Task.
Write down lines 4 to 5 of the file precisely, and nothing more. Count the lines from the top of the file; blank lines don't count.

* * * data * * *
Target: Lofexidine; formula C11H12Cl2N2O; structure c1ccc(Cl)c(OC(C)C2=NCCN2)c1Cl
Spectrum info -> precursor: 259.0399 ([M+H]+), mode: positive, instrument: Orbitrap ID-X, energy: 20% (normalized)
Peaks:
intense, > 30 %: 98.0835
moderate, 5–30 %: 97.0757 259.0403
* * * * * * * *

intense, > 30 %: 98.0835
moderate, 5–30 %: 97.0757 259.0403